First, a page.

He said he has been told five or six times by outreach workers that someone will call him to organise a room in a hotel. “I waited for a call. I’m still waiting. Maybe the hotels are full,” he said. In the last couple of days his phone battery has in any case gone dead, and with cafes closed there is nowhere to charge it. He finds sleeping on the street unsafe and alarming.

Brian Whiting, a volunteer with the organisation Under One Sky, which started nightly food deliveries at the end of March, said he was disturbed by the number of newly homeless ex-hotel and restaurant staff. “One of the really distressing new things is the hospitality homeless. We’re seeing so many people who were working in kitchens, hotels and pubs until a few weeks ago. They’re so obviously ill-equipped to be out there. The long-term rough sleepers know how it works, but for them it’s very new. They look shell-shocked.”

“I’m still hanging on to my sanity, just,” a man from South Africa, who had been working for five years as a waiter in London, said from the office doorstep where he has slept for the past three weeks since losing his job. He laughed when the volunteer asked him if he was eligible for furlough payments, and said the job came through an agency, and there had been no mention of financial support. Most of those pushed into homelessness had insecure jobs and precarious living arrangements, and no ability to navigate the benefits system or wait for payments.

On the other side of the street, Whiting was dismayed to see Katarina, 34, a recently-sacked waitress from Italy, preparing to sleep again in the doorway of a cocktail bar. “It’s nice to see you, but I wish you weren’t here,” he said, giving food to her. He was concerned about her deteriorating mental health, and suspected she had started taking class A drugs. He has reported her to Streetlink, a charity that connects rough sleepers to support services, a few times, but she remains in the same spot. “She wants to be helped. I don’t understand why she hasn’t been picked up.” https://tpc.googlesyndication.com/safeframe/1-0-37/html/container.html

Aside from the practical difficulties, everyone remarks on the disconcerting silence of the capital.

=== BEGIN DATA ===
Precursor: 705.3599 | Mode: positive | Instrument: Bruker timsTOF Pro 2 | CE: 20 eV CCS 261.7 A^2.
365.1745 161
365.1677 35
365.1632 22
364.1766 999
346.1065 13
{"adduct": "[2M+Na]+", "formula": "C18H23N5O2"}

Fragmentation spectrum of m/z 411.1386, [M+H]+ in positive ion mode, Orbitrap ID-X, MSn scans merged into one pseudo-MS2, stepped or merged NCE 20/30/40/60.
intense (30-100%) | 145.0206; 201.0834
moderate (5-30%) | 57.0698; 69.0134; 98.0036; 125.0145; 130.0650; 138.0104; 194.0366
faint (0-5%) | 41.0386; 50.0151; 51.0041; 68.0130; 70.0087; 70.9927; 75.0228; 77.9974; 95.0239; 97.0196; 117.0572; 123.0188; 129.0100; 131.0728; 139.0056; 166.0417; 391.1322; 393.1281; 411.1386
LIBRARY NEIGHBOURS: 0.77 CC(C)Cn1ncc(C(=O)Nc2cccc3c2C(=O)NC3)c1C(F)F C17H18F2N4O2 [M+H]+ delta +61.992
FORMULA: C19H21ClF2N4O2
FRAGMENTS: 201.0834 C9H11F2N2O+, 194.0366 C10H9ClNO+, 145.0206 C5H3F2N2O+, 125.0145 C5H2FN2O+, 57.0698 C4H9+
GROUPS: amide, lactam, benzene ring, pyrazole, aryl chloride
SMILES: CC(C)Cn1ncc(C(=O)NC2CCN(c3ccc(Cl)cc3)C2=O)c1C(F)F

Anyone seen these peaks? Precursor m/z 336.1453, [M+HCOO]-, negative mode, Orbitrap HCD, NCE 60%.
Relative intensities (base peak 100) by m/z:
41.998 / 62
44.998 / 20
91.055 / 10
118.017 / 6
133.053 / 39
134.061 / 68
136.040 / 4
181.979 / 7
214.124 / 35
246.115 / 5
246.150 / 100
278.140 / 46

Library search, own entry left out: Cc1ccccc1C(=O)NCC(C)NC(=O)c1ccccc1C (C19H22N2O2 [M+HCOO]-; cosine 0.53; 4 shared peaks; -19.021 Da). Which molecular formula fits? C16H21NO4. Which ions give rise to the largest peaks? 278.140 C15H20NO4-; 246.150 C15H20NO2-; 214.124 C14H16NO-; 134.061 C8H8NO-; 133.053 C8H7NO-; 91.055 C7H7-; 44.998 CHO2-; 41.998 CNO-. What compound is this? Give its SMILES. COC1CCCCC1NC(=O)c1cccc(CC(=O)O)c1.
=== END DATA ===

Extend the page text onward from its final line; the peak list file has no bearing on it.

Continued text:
All the normal sounds and smells are absent – the salty, greasy smells from fast food restaurants, the wafts of coffee from snack bars, stale beer odours rising up from sticky pavements, the stench of rotting food seeping out from kitchen dustbins, even the trails of diesel fumes, have all gone.

There is no noise of people laughing or shouting, no one bellowing into their mobile phones, no sounds of plates clattering at pavement cafes. Bins are not overflowing with coffee cups and discarded newspapers. Even the pigeons seem hungrier, rushing to peck at food parcels placed on the pavement by volunteers, who are instructed to not to hand them to people in order to maintain a 2-metre distance. A woman picking up cigarette butts has to search harder to find anything worth collecting.

Amrit Maan, the owner of the Punjab restaurant in Covent Garden, who has kept his kitchens open to cook around 2,500 meals a week for Under One Sky and a Sikh charity, Nishkam Swat, to distribute, said he was troubled by the emptiness. “You can hear the wind rushing through the streets. It feels so eerie, like waking up in a post-apocalypse movie.”

A welder from Poland, sleeping in the park behind the Savoy, declined food but wanted information about where he could wash; he said he had been unable to have a shower for the past five weeks since arriving in London speculatively to look for work. Whiting left food for a man asleep beneath the stucco columns of the Lyceum Theatre, where the Lion King is no longer showing. “There’s some human excrement. I’m sorry to point it out, but it’s inevitable. Everything is closed,” he said. Advertisement

Alexander, from Romania, who worked as a cleaner and caretaker at a pizza chain until he says he was sacked just before the lockdown, was more experienced at sleeping rough in central London, since he was already unable to afford to rent a room on his minimum wage earnings even when he was in work, and has been living on the streets near Leicester Square for 18 months.